Armed Pro-Trump Protesters Outside Counting Centers Post-Election Day

In the wake of a contentious presidential election, a number of U.S. cities saw protesters take to the streets. While some cities saw benevolent, celebratory gatherings, others saw marches of angry Trump supporters casting doubt on the validity of the results. Many of these protests were patrolled by armed members of right-wing groups.

On Wednesday, November 4th, current President Donald Trump began to claim he had won the 2020 election – long before all the ballots in key states had been counted. The president has spent much of the week claiming that liberals attempted to “steal” the election from him. Donald Trump has yet to produce any evidence of such a theft, but this hasn’t kept him from filing suits in a number of states which voted blue, including Pennsylvania, Michigan, and Georgia.

The presence of heavily armed protesters, bearing military-style assault rifles, has been a point of concern for Professor Cynthia Miller-Idriss of American University. Professor Miller-Idriss studies extremism and in a statement to the Associated Press, said, “The more [of these armed protests] we see, the more people see it as a normal reaction – even though it’s not. There’s nothing normal about it.” The professor expressed concern that the normalization of guns at protests is normalizing the potential for violence at these events.

While National Public Radio, the New York Times, Al Jazeera, and a number of individuals on social media reported armed protesters at these rallies, none of the rallies so far have escalated into large-scale violence.

Salem, Oregon saw Trump supporters direct targeted violence at those they suspected to be “members of Antifa,”* a left-wing militant group. A cameraman who was taking pictures of the event was assaulted when Trump supporters marked him as a “member of Antifa.” A man in a Proud Boys outfit pepper-sprayed another person he claimed was a member of Antifa, and a counter-protester was punched. According to New York Daily News, two people were arrested by the Oregon State Police. Pictures and videos of people armed with assault rifles, baseball bats, and homemade shields circulated on Twitter.

Phoenix, Arizona saw a crowd of about 150 Trump supporters, a number of them armed. Al Jazeera reported many were holding rifles and wearing holstered firearms while they taunted local media crews. The group in Phoenix made a number of conspiracy claims ranging from votes being thrown out to dead people’s ballots being used to social media companies interfering with Trump’s campaign. Like many Trump supporters, they declared the pandemic a hoax. Many in the crowd referenced QAnon, an internet group spreading a conspiracy that Trump is the sole person fighting a secret war against child sex trafficking.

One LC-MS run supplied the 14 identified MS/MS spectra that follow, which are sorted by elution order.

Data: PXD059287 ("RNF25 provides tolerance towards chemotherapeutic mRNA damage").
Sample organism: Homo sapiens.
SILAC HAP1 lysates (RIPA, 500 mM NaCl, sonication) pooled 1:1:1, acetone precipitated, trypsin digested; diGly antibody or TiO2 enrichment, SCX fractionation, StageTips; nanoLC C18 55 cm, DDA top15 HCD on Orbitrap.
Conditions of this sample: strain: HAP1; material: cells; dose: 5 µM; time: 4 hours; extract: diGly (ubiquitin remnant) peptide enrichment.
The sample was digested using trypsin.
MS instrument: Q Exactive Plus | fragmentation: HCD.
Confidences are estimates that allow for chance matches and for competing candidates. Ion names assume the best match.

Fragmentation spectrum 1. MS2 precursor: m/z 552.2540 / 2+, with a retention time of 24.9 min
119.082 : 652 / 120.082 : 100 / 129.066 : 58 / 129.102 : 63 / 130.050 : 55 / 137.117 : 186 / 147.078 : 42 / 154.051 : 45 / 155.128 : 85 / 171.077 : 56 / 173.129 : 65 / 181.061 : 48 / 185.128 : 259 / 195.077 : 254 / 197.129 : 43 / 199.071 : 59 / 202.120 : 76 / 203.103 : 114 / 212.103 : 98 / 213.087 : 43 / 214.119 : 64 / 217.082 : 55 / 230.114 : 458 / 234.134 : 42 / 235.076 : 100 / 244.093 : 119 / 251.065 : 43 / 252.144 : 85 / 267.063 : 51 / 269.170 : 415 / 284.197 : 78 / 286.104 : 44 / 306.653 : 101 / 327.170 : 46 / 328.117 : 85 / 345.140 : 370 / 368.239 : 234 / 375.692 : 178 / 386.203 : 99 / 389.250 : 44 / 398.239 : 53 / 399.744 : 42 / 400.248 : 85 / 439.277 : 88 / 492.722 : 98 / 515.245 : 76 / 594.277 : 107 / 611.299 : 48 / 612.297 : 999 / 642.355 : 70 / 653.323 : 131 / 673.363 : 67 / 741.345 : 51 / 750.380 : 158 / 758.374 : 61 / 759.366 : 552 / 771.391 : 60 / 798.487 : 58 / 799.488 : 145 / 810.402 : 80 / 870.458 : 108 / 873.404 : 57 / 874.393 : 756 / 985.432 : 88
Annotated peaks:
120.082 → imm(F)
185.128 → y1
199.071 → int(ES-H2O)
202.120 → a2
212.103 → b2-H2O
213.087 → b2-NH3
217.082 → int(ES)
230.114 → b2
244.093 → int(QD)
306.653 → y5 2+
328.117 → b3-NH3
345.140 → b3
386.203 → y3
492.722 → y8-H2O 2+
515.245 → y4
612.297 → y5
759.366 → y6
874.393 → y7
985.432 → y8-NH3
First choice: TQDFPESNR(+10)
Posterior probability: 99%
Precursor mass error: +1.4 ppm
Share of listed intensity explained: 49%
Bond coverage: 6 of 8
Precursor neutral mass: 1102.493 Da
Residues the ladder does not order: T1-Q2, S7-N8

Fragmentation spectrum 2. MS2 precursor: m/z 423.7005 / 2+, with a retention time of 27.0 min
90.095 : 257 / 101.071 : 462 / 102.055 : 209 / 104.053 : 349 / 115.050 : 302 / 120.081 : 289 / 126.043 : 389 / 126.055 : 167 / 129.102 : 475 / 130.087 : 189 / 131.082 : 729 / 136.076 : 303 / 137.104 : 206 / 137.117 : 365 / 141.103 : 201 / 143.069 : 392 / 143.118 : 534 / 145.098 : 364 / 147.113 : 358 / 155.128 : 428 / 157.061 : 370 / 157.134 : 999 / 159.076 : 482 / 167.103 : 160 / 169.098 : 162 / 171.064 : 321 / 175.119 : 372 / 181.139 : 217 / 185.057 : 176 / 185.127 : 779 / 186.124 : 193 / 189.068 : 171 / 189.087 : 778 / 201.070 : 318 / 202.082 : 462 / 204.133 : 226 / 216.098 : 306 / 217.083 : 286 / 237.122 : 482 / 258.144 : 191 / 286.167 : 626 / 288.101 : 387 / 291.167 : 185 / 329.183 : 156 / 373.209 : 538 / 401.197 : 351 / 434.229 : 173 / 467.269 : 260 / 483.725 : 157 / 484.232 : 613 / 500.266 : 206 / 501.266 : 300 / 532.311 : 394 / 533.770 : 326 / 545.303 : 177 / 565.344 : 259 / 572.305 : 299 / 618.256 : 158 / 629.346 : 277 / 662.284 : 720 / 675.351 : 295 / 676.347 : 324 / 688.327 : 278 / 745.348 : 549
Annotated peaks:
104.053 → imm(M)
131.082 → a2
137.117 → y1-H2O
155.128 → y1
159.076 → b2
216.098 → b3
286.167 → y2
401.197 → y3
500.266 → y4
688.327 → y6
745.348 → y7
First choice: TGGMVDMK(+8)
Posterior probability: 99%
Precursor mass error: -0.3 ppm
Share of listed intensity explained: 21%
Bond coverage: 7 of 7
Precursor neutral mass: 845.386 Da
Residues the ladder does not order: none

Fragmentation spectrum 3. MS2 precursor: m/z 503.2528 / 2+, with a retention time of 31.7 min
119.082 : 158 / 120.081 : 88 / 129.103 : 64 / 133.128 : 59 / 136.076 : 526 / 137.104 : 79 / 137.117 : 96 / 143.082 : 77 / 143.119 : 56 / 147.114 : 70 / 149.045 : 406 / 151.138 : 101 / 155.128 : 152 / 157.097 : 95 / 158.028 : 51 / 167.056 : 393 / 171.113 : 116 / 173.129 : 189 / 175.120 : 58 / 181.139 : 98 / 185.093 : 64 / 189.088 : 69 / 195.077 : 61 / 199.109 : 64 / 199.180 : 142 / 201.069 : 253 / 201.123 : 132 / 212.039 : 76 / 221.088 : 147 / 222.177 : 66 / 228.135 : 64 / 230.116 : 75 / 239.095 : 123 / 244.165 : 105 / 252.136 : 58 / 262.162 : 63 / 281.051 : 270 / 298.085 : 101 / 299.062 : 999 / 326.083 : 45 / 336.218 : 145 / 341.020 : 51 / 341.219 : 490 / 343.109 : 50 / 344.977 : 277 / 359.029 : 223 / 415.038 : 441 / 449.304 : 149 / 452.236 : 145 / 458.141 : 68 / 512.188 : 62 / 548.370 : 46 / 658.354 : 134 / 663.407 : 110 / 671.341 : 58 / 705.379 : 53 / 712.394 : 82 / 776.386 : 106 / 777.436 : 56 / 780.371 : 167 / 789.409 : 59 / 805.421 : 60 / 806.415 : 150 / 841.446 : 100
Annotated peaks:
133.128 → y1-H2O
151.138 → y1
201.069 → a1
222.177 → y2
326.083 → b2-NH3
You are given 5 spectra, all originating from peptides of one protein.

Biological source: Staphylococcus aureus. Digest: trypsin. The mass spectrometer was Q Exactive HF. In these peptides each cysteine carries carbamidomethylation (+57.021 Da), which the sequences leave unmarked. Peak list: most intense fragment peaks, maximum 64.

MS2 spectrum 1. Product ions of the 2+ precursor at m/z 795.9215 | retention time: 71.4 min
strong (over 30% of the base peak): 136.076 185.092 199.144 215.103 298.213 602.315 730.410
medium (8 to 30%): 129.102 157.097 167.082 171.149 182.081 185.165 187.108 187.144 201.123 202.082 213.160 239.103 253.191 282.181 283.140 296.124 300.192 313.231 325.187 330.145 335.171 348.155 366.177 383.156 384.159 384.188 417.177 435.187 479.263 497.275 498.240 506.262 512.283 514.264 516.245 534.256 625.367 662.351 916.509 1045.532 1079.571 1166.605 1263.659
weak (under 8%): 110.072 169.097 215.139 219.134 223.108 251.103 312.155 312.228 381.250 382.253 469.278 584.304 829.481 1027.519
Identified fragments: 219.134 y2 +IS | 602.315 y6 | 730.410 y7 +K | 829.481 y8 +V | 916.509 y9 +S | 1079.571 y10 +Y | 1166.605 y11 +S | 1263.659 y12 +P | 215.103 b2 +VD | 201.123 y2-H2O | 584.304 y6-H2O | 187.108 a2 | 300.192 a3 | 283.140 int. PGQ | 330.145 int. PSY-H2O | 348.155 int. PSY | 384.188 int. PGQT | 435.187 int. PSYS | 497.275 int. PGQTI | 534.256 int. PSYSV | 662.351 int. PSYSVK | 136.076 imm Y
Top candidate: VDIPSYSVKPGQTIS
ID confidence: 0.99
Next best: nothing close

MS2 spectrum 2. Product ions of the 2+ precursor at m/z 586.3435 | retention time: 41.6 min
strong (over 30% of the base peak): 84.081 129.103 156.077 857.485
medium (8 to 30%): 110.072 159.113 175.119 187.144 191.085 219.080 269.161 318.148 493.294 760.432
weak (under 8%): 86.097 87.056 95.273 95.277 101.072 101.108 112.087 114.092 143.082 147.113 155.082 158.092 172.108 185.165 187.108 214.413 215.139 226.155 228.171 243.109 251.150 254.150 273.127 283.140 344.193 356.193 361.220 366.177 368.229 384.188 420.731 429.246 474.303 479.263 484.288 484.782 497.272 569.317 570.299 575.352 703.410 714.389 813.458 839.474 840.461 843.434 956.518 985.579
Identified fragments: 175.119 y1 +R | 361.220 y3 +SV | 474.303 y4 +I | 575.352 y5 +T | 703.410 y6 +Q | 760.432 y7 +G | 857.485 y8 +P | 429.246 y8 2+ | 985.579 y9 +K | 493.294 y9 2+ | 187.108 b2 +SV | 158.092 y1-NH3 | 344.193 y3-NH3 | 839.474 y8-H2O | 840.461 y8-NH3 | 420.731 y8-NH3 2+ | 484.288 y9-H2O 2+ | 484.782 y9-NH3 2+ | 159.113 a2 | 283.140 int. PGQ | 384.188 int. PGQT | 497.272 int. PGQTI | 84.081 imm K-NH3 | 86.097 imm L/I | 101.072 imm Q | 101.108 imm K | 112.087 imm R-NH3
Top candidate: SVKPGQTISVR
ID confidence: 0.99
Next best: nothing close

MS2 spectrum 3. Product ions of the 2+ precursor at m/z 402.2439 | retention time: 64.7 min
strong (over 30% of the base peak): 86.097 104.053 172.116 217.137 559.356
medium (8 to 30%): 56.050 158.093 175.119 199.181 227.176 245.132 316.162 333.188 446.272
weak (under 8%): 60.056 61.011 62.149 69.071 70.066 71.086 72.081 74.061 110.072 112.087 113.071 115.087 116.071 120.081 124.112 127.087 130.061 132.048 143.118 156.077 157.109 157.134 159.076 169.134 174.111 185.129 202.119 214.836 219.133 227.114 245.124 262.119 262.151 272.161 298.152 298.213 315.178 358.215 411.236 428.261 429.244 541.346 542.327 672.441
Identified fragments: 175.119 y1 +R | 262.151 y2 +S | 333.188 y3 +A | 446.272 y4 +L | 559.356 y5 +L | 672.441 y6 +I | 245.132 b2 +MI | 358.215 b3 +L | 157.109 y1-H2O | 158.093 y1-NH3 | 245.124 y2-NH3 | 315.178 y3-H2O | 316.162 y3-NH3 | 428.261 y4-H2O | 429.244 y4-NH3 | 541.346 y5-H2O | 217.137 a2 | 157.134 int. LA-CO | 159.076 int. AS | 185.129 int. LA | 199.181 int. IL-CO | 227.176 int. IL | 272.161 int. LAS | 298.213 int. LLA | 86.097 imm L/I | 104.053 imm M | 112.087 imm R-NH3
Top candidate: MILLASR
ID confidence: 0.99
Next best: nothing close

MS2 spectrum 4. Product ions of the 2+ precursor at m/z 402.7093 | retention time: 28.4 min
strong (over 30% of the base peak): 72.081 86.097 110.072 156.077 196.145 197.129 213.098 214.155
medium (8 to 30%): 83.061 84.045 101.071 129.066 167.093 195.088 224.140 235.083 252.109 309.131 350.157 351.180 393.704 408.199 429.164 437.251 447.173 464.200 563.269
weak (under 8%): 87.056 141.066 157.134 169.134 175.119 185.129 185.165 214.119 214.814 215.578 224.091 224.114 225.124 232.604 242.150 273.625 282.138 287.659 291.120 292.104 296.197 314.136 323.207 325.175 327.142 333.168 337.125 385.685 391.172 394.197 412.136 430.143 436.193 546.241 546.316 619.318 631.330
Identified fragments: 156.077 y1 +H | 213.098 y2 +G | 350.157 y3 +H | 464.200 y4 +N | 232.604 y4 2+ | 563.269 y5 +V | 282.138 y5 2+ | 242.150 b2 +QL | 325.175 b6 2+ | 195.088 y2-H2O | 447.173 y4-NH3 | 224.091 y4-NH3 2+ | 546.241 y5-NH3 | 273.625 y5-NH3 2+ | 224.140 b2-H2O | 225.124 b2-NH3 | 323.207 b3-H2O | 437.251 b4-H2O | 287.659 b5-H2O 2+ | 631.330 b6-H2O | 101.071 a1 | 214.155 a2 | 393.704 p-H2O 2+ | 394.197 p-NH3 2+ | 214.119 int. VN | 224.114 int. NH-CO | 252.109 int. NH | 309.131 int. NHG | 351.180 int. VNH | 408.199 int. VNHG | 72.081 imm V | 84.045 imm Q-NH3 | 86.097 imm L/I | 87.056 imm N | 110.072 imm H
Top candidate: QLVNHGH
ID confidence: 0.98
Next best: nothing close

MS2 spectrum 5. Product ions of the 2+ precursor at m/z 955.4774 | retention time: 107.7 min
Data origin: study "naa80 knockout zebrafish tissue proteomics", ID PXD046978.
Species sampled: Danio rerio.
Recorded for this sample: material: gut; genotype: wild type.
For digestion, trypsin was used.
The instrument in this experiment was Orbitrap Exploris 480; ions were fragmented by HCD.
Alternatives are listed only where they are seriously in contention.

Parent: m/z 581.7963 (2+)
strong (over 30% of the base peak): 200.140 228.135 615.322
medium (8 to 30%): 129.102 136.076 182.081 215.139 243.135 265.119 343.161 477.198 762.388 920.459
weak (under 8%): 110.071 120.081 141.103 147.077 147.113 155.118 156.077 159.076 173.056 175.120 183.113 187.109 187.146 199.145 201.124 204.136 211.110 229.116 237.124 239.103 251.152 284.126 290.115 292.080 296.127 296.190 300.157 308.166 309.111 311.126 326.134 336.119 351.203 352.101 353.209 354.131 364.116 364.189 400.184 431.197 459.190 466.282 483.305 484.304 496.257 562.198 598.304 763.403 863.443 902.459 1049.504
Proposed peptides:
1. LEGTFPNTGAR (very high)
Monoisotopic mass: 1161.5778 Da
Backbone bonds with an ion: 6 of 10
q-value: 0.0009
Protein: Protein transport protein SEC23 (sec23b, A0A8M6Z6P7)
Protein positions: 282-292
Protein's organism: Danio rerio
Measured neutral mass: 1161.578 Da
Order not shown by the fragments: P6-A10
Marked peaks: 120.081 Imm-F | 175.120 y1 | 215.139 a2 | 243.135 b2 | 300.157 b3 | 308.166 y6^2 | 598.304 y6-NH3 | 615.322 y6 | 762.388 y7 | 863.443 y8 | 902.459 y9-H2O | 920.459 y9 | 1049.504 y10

In Philadelphia, two men were arrested with handguns on Thursday, November 5th near the convention center where the votes were being counted. The Associated Press reports the men had driven up from Virginia and did not have permits to carry guns in Pennsylvania. The two men also had a military-style rifle in their car.

In Detroit, pro-Trump protesters demanded a stop to the counting of ballots after Trump filed a lawsuit to halt ballots being counted in Michigan. Protesters in Detroit were armed as well. Michigan’s Secretary of State made an attempt in October to ban weapons from being openly carried near polling stations and counting centers, but the order is caught up in court.

Police intervention at these protests was minimal. Police in Salem attempted to separate the opposing sides with bikes. Sheriff’s deputies could be seen at the front of the crowd in Phoenix, watching.

The presence of armed groups, militias, or even police officers at polling stations is a danger to the freedom of speech the U.S. prides itself on. Intimidation in any form can be oppressive, but armed intimidation is especially effective. The presence of an armed force sends a message to voters that they are being watched, and that there is potential for violence. Often, these armed groups are comprised of white men – a group which has had little trouble partaking in America’s democratic process. However, that is the demographic that has proven to be the most threatening and intimidating, especially to the most disenfranchised voices in this country.

If we do not remove armed groups from polling stations and counting centers, we are continuing to allow an open democratic voting process to be prevented. Voting should be understood as a right, not a privilege. Every adult citizen should be given a safe and unhostile space to exercise their right to vote.


* Editor’s note: “antifa,” which stands for “anti-fascist,” is an adjective, not an organization. While antifa is often militant, one “is antifa,” not “belongs to Antifa.”